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Cataract Tips

Clouded Vision - Do You Think It Can Be Cataract?

ABC
Ophthalmologist, Jodhpur
Clouded Vision - Do You Think It Can Be Cataract?

Cataract can be defined as the clouding of the natural lenses in the eyes. This is caused by the clumping of protein in the eye lens. Cataract is a common eye disorder and the leading cause of loss of vision in people who are past their fortieth birthday. Cataract can occur in one or both eyes. When diagnosed properly, cataract can be treated with surgery to prevent blindness.

Depending on where and how they develop, there are many types of cataract. The most common amongst these are:

  1. Subcapsular cataract: These occur at the back of the eye lens. Diabetic patients are very susceptible to this kind of cataract.
  2. Nuclear cataract: Yellowish-brown cataract that form in the center of the lens are called nuclear cataract. This is usually seen in cataract caused by ageing.
  3. Cortical cataract: Cataract in the lens cortex are known as cortical cataract. These are wedge shaped and whitish in color. Spokes protruding out of these opaque wedges can be seen moving towards the center of the eye.
  4. Congenital cataract: Though they are not common, babies can also have cataract. Cataract formed at birth or within the first year of a baby's birth are known as congenital cataract.
  5. Secondary cataract: Cataract is one of the known side effects of diabetes and glaucoma. Some steroids and medicines are also linked to cataract.
  6. Traumatic cataract: If your vision becomes cloudy years after an eye injury, it could be a traumatic cataract. It can take several years for this to happen.
  7. Radiation cataract: Exposure to radiation can also lead to cataract. This is seen sometimes in patients who have undergone radiation therapy to fight diseases like cancer.

Though the type of cataract might differ from person to person, the symptoms are usually the same. Some of the common symptoms of cataract are:

1. Blurred vision

2. Reduced night vision

3. Increased sensitivity to light and glare

4. Seeing halos around lights

5. Colors appearing faded

6. Double vision

A reading test is the first step towards diagnosing cataracts. This is followed by tests to measure the eye pressure. Your doctor will also need to dila te the pupil to check the condition of the optic nerves and retina. Surgery is the safest way to remove a cataract. Surgery is usually recommended when cataract begin inhibiting your daily life such as preventing you from driving, interfering with reading etc.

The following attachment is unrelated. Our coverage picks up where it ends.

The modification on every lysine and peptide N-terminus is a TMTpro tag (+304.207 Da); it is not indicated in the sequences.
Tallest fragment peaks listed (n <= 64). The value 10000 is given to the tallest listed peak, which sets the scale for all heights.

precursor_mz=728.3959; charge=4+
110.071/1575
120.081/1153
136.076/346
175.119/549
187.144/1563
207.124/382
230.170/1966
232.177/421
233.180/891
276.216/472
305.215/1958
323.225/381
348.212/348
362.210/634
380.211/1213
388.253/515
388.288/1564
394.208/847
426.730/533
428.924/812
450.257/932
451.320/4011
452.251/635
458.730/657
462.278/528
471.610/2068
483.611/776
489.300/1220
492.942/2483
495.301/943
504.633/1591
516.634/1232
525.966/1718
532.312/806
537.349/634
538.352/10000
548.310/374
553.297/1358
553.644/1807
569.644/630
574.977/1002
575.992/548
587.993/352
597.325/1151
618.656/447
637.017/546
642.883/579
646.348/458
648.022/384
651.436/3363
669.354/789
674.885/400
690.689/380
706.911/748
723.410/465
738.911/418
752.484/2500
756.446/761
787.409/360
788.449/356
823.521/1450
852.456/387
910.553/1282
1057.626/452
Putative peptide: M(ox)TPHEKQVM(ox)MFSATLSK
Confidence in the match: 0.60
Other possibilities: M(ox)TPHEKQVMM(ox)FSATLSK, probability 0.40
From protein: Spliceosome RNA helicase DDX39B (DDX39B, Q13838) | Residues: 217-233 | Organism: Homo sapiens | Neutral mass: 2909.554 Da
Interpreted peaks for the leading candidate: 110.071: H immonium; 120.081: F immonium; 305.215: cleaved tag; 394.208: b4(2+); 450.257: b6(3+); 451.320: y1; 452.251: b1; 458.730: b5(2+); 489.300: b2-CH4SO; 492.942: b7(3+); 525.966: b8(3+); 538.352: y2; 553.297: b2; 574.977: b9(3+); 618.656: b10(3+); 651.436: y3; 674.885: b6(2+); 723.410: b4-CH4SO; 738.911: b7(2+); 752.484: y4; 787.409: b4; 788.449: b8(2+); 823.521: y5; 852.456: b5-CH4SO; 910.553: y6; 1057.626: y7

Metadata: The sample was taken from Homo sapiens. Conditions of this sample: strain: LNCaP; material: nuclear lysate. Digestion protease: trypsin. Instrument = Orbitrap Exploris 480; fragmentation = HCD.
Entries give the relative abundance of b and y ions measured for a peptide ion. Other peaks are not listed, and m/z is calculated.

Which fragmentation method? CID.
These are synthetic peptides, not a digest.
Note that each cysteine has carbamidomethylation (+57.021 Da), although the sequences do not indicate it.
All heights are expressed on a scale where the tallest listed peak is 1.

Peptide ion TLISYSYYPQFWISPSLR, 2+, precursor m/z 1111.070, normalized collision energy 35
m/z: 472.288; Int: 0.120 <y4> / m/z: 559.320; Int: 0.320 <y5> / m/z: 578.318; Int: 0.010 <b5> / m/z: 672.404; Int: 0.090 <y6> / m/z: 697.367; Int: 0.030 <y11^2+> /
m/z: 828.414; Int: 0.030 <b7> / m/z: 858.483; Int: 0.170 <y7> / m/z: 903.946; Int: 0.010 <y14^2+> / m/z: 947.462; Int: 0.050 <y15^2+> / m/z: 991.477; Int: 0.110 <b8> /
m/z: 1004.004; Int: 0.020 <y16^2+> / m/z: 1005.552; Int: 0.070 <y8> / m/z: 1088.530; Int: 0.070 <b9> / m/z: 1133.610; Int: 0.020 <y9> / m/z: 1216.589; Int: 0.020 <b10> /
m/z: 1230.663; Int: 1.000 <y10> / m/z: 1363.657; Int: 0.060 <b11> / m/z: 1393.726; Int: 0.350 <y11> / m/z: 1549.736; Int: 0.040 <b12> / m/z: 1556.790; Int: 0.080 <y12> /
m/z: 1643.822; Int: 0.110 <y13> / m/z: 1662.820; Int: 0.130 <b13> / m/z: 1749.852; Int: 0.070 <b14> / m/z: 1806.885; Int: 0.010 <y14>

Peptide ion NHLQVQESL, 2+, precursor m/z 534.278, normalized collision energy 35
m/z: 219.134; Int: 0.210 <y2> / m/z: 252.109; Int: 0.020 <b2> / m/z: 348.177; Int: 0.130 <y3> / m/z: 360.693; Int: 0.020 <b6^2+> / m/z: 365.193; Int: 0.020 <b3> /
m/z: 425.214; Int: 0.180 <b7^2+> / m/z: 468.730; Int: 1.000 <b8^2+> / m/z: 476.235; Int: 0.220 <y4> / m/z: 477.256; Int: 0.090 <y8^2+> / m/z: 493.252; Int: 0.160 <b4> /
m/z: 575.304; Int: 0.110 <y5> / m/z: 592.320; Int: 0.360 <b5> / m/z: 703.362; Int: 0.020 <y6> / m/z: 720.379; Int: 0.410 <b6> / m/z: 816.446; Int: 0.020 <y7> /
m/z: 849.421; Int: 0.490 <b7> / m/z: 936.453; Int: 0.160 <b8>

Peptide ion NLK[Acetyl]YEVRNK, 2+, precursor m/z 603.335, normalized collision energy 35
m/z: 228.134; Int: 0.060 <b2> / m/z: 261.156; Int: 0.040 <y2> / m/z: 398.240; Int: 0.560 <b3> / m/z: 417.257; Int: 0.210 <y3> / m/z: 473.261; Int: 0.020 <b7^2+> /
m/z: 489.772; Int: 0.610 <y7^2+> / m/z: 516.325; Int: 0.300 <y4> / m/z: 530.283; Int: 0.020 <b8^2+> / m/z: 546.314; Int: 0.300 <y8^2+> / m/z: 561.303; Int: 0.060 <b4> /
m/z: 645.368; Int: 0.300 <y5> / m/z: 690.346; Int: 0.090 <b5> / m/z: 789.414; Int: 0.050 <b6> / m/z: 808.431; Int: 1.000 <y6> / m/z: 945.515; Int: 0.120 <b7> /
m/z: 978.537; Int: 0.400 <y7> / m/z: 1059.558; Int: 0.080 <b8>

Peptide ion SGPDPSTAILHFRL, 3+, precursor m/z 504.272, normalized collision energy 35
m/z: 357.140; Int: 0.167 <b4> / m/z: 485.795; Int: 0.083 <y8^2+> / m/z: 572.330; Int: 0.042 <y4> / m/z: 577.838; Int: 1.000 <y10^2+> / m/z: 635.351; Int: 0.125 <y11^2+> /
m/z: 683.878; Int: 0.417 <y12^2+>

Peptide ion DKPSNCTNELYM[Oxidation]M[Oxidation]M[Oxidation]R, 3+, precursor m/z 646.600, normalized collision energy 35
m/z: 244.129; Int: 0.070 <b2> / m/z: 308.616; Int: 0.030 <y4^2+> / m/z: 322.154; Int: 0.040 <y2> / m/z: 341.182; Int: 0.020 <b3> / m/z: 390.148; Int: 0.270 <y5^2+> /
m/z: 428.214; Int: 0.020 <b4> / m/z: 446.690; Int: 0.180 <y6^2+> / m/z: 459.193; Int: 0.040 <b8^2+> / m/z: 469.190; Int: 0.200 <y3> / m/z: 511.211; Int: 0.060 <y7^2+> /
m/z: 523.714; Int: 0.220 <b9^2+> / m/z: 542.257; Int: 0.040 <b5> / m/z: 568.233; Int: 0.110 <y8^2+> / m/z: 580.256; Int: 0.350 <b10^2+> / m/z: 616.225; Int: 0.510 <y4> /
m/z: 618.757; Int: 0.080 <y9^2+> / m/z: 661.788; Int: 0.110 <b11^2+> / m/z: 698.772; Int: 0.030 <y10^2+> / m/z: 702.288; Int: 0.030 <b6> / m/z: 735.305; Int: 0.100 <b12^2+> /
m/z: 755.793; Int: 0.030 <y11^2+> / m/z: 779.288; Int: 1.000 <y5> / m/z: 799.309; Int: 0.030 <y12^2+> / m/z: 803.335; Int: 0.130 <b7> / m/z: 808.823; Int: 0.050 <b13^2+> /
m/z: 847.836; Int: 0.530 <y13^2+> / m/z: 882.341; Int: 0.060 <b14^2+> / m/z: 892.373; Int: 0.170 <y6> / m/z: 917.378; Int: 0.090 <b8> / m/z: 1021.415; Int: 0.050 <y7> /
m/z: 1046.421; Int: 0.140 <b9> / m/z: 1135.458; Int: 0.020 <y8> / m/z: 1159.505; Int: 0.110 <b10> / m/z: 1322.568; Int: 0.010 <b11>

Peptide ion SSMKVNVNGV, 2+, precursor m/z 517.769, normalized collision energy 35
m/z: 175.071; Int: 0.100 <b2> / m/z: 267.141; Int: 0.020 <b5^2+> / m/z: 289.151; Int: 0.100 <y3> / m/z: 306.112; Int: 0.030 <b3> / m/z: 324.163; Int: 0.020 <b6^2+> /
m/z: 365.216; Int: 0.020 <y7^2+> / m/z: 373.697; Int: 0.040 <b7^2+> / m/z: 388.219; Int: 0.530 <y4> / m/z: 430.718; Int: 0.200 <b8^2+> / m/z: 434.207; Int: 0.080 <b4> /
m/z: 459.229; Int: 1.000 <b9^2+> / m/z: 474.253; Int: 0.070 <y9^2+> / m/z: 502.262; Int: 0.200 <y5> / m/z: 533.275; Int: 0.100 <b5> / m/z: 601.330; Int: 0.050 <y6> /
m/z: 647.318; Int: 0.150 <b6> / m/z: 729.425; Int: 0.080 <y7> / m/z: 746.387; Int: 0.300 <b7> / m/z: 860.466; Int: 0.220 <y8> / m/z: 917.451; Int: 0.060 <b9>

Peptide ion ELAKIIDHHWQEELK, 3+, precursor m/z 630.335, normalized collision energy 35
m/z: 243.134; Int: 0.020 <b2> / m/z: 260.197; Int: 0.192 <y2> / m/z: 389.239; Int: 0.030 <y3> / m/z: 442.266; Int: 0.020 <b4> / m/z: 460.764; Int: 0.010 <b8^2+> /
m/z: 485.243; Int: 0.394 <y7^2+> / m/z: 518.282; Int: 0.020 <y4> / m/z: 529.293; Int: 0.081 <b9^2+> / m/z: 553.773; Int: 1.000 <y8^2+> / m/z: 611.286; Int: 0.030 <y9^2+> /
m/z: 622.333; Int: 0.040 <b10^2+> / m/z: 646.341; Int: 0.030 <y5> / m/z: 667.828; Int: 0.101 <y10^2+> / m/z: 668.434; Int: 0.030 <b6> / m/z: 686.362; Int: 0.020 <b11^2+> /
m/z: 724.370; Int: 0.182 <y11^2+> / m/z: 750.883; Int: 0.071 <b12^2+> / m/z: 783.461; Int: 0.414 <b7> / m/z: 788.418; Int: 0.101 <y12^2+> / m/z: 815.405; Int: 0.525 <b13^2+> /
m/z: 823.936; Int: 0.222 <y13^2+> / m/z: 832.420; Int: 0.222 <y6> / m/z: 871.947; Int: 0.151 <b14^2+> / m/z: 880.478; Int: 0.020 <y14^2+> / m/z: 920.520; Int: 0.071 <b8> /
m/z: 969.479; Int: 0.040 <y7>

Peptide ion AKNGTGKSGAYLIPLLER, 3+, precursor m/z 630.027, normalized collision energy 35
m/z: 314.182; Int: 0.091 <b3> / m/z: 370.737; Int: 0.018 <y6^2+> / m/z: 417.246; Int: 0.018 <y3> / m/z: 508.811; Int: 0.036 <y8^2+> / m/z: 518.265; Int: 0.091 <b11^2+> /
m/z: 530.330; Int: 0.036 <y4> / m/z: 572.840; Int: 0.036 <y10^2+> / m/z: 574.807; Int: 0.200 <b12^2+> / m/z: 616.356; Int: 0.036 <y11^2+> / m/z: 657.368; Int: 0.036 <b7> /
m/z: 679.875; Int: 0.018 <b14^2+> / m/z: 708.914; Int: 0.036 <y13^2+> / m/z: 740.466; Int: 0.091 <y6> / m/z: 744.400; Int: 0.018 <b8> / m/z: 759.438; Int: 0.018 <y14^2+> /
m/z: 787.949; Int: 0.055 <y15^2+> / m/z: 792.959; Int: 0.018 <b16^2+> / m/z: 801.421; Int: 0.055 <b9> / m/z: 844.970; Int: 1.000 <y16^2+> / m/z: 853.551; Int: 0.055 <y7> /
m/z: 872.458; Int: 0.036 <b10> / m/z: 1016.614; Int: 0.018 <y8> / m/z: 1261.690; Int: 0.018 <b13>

In most cases, this can be done as an outpatient procedure. The earlier it is diagnosed, the easier it is to treat. Hence, if you notice any of the symptoms mentioned above, get your eyes checked at once. The surgery is a day-care surgery only, so a person can go home the same day. In case you have a concern or query you can always consult an expert & get answers to your questions!

4950 people found this helpful

Smoking - Does It Put Your Eyes At Risk?

Dr. Reema Das 86% (12 ratings)
DOMS, MBBS
Ophthalmologist, Gurgaon
Smoking - Does It Put Your Eyes At Risk?

If you thought smoking was causing damage to only your lungs, thing again. Your eyesight, one of your most valuable possessions, is at high risk of damage because of your bad habit.
The damage done to your eyes by cigarettes happens from two sources; the toxic smoke that hangs in the air which surrounds you as you puff on the cigarettes and 4000 odd toxic substances that enter your bloodstream once you smoke. In extreme cases, smoking also causes loss in vision. Here is a list of eye disorders and diseases, which can be caused due to smoking-